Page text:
by Don Cockes
More than a century ago, a college student named Evan Roberts was at the epicenter of a movement of God called the Welsh Revival (1904–1905), which swept through Wales and spread to several other countries. The measurable impact included more than 100,000 making professions of faith in a five-month period, which resulted in courts being closed because there were no cases to try, police officers having no crimes to solve, the birth rate for unwed mothers dropping by almost half, and the churches being filled in every town.[i]
Pastor Jeff Noble of Northstar Church in Blacksburg is at the center of a movement of the next generation that is having a sweeping impact in the New River Valley of Virginia. Like in Roberts’ day, this movement began with collegiate and young adults passionately in love with Jesus and longing for God’s Spirit to bring revival. The church’s vision is simple: “Don’t go to church, be the church.” It’s their way of encouraging one another to remember that being a Christian is not about being comfortable but seeking to apply the teachings of Jesus to one’s life and telling everyone who will listen that they too may have real life in Jesus Christ. That vision is contagious, resulting in changed lives, a touched community, and an expanding ministry. Hundreds of college students and young adults gather each week for worship and service through Northstar.
For those who seek to reach the next generation, Pastor Noble suggests the following:
- Love them, not just for what they can do for your church, but truly care about them. Young adults are looking for a warm and welcoming community.
Riley St. Pierre, a Northstar member shared, “People invested in me as a newlywed, challenged me to grow in my faith, and gave me opportunities to serve.” For Kyle Pfeifer, the church showed its care both one on one and in small groups. “Pastor Jeff mentored me privately, and others have been intentional about showing their support in my Connect Group.”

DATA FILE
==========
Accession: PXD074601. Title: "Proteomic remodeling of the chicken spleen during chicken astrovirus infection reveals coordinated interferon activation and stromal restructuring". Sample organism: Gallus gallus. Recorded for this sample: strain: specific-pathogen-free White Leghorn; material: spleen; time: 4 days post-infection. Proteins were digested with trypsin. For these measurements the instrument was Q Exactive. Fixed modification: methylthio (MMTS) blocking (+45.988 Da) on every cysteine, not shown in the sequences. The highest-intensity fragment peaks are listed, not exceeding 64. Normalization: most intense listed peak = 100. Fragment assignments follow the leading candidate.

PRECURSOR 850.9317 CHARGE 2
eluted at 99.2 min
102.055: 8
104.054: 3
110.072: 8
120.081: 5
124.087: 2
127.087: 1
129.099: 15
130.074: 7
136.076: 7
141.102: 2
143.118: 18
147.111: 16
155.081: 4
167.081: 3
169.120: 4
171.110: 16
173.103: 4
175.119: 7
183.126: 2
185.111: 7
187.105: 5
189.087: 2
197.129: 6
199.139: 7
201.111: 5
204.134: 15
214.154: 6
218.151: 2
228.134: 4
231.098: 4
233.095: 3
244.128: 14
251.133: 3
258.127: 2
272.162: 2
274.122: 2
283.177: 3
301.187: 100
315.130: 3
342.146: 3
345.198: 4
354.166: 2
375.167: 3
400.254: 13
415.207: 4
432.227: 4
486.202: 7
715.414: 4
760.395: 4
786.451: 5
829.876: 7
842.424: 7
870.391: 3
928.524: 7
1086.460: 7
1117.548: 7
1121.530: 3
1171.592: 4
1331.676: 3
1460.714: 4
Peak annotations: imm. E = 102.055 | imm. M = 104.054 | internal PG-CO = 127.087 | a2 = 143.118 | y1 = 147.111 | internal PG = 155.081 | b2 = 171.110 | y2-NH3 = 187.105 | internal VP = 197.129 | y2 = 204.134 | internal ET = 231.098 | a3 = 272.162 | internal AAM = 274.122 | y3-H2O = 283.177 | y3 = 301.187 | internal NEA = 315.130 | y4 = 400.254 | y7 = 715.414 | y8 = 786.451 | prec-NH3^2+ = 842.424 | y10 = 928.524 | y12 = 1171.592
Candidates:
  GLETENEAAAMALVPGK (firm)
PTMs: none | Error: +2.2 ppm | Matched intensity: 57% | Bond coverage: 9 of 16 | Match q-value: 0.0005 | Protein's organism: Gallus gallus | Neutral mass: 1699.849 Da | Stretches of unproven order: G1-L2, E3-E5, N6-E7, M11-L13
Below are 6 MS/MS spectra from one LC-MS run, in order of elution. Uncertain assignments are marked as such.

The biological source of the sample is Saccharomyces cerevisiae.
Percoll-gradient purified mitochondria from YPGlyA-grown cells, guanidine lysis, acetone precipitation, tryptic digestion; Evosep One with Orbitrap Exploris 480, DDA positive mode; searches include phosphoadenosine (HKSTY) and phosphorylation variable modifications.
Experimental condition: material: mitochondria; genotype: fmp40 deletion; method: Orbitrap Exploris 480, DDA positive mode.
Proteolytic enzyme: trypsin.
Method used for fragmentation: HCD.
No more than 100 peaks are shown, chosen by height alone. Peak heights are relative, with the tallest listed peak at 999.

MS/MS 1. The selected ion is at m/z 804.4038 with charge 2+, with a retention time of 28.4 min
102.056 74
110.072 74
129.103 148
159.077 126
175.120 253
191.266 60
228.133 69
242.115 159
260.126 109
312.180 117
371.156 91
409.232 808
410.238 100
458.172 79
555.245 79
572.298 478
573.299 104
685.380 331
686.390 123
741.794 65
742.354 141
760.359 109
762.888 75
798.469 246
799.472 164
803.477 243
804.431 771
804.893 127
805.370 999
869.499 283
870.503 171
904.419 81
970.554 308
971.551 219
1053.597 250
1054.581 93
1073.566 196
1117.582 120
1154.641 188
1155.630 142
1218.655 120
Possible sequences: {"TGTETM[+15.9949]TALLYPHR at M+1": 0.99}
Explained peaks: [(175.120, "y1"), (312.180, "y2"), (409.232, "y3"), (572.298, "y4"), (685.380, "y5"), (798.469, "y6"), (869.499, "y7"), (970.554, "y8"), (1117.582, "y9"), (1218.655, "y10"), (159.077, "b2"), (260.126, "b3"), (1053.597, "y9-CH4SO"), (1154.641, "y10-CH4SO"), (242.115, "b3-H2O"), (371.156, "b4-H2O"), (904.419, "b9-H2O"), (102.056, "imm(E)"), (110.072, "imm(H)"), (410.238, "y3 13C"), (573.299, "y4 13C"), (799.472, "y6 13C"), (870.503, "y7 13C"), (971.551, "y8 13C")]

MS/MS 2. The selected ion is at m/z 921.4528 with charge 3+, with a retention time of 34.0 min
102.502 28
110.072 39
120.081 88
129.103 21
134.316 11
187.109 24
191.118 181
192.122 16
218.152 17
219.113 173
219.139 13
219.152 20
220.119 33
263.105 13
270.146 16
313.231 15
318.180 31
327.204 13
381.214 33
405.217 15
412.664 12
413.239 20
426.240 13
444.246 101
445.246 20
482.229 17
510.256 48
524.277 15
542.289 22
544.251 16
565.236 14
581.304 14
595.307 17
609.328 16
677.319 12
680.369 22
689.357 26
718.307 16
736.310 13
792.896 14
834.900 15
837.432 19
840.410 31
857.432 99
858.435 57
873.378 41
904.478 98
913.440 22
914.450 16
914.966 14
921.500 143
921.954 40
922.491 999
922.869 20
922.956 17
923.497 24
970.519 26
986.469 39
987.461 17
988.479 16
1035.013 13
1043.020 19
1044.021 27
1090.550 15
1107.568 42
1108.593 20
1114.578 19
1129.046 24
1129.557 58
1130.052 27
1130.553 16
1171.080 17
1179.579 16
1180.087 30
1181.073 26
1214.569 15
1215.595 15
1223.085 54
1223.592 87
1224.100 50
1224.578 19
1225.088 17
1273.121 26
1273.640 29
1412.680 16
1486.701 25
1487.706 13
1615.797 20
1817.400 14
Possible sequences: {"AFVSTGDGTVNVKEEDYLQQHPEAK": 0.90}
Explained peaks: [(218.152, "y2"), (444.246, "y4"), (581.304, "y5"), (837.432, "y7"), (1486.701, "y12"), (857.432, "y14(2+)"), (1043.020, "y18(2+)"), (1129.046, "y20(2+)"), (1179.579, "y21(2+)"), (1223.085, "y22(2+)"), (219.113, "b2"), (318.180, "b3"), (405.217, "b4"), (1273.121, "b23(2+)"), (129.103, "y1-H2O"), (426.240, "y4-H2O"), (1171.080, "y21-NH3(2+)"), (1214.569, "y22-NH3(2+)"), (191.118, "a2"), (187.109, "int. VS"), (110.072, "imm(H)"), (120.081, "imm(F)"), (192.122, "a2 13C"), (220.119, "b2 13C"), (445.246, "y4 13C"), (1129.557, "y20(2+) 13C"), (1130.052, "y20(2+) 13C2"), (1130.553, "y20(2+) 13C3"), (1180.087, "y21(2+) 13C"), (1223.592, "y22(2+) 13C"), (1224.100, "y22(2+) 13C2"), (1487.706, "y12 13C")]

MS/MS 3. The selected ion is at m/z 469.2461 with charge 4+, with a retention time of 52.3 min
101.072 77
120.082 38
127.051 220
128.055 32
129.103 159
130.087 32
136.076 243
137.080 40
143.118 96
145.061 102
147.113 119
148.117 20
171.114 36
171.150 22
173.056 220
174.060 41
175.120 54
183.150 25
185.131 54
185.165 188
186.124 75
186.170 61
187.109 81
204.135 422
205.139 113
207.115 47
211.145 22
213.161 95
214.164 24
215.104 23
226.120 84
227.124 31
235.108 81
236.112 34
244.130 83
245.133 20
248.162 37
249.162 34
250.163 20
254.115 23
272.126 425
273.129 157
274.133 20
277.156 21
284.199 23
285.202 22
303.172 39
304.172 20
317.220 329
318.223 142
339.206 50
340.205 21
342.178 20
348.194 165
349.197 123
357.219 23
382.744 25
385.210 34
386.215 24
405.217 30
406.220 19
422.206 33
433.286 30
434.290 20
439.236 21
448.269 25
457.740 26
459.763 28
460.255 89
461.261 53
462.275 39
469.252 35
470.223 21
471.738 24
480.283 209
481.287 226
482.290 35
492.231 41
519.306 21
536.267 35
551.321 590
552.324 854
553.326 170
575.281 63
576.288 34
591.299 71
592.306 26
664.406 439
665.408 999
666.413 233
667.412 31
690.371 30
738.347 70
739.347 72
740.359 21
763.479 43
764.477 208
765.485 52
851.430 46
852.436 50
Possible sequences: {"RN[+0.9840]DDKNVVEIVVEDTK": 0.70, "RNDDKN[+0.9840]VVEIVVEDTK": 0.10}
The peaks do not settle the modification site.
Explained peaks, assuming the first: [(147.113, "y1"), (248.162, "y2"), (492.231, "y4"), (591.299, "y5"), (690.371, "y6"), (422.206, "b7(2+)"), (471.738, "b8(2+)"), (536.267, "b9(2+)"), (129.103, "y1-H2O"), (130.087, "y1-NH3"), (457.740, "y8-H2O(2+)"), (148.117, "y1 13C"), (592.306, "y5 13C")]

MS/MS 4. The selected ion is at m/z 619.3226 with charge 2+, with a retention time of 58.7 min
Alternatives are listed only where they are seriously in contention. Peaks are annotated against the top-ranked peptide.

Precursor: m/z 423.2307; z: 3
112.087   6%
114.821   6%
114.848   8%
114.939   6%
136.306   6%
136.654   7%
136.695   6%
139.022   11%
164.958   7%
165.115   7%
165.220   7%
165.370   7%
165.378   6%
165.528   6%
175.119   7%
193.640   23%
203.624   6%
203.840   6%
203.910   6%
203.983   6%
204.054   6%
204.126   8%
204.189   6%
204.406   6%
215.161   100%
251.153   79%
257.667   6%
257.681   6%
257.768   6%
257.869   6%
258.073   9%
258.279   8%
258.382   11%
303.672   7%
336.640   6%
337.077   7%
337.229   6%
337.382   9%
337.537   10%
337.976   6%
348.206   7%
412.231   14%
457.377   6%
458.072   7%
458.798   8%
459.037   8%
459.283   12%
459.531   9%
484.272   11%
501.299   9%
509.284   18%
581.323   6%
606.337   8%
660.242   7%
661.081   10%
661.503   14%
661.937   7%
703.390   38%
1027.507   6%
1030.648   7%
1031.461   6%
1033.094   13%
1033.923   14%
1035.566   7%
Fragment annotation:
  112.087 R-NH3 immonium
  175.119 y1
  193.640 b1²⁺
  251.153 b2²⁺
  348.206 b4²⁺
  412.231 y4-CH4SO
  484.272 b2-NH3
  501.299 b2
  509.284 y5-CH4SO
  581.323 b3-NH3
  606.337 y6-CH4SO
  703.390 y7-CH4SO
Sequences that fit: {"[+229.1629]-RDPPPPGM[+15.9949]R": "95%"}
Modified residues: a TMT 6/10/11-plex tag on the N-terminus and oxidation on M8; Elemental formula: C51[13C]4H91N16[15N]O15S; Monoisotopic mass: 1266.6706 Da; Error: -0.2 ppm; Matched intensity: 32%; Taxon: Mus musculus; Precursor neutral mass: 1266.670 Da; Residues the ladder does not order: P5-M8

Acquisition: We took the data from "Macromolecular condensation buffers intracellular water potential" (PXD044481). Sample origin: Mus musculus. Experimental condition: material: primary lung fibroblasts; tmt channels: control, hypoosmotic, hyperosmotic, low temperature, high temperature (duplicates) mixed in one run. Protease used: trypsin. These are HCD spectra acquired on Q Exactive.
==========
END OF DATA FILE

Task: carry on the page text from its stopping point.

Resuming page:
- Have a strong internet presence. Pastor Noble recommends, “Tell stories of what God is doing among the church family; update the content all the time (daily, if possible); get a creative group of volunteers who are knowledgeable and passionate; use multiple means of communication (blogs, Instagram, Facebook, Twitter, a YouTube channel); and use ‘evergreen’ stories (which are timeless and not date-sensitive).”
- Provide a place for young adults to serve and lead. The next generation is not the group just waiting in line to be called on later but wants to serve now.
One student said, “I have learned here that the Lord has called me to invest in a church all out and get plugged in.” Another said, “Serving in church and investing in others is vital—it’s not about what’s in it for me! Northstar has given me a new mindset to view the church and my place in it.”
- Help people who don’t know Jesus grasp why we do what we do even if they don’t yet have the same beliefs.
Evin Gladin put it this way: “The church has helped me transition from high school to a faith that I owned as my own. For the first time, it was a church for me.” Tara Zimak stated, “I have gained a conviction [that] the Word of God is not just stories but [is] relevant for application to life.” For James Matthew McCray, the church changed his destiny: “My small group leader helped me understand who God really is.”
- Build healthy relationships with campus ministries. There are many evangelical, on-campus ministries throughout the Commonwealth that would make good Gospel partners in reaching the next generation. For many colleges, a church may not have access to being on campus unless connected with a current on-campus ministry or a campus club. Please consider Gospel partners in the work of reaching college students.
[i] Praying for Collegians: Evan Roberts and the Great Welsh Revival (SBC Life, Winter 2015, page 9)